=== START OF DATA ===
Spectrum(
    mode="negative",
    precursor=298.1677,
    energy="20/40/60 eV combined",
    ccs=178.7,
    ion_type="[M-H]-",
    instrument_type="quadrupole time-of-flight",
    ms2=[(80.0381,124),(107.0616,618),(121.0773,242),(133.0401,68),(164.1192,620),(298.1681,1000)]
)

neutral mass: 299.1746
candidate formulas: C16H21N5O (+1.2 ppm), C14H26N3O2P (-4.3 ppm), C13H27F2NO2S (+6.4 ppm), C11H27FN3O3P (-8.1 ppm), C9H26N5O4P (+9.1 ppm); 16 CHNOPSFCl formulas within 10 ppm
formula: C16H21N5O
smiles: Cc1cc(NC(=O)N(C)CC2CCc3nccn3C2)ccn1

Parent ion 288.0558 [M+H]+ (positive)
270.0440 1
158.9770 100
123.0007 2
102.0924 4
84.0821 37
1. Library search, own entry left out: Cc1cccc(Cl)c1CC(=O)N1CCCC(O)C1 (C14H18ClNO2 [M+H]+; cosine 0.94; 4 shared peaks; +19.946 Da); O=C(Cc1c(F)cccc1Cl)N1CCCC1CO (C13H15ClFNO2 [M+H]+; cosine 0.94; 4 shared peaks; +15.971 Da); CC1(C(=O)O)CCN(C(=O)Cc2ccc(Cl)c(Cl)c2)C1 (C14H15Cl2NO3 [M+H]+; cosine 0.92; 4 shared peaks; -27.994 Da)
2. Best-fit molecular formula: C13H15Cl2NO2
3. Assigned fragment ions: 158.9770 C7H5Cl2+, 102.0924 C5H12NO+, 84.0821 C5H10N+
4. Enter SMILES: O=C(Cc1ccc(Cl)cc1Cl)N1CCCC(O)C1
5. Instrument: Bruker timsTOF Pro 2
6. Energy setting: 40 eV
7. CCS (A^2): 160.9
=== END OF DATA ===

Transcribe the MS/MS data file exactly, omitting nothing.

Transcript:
Spectrum(
    mode="negative",
    precursor=298.1677,
    energy="20/40/60 eV combined",
    ccs=178.7,
    ion_type="[M-H]-",
    instrument_type="quadrupole time-of-flight",
    ms2=[(80.0381,124),(107.0616,618),(121.0773,242),(133.0401,68),(164.1192,620),(298.1681,1000)]
)

neutral mass: 299.1746
candidate formulas: C16H21N5O (+1.2 ppm), C14H26N3O2P (-4.3 ppm), C13H27F2NO2S (+6.4 ppm), C11H27FN3O3P (-8.1 ppm), C9H26N5O4P (+9.1 ppm); 16 CHNOPSFCl formulas within 10 ppm
formula: C16H21N5O
smiles: Cc1cc(NC(=O)N(C)CC2CCc3nccn3C2)ccn1

Parent ion 288.0558 [M+H]+ (positive)
270.0440 1
158.9770 100
123.0007 2
102.0924 4
84.0821 37
1. Library search, own entry left out: Cc1cccc(Cl)c1CC(=O)N1CCCC(O)C1 (C14H18ClNO2 [M+H]+; cosine 0.94; 4 shared peaks; +19.946 Da); O=C(Cc1c(F)cccc1Cl)N1CCCC1CO (C13H15ClFNO2 [M+H]+; cosine 0.94; 4 shared peaks; +15.971 Da); CC1(C(=O)O)CCN(C(=O)Cc2ccc(Cl)c(Cl)c2)C1 (C14H15Cl2NO3 [M+H]+; cosine 0.92; 4 shared peaks; -27.994 Da)
2. Best-fit molecular formula: C13H15Cl2NO2
3. Assigned fragment ions: 158.9770 C7H5Cl2+, 102.0924 C5H12NO+, 84.0821 C5H10N+
4. Enter SMILES: O=C(Cc1ccc(Cl)cc1Cl)N1CCCC(O)C1
5. Instrument: Bruker timsTOF Pro 2
6. Energy setting: 40 eV
7. CCS (A^2): 160.9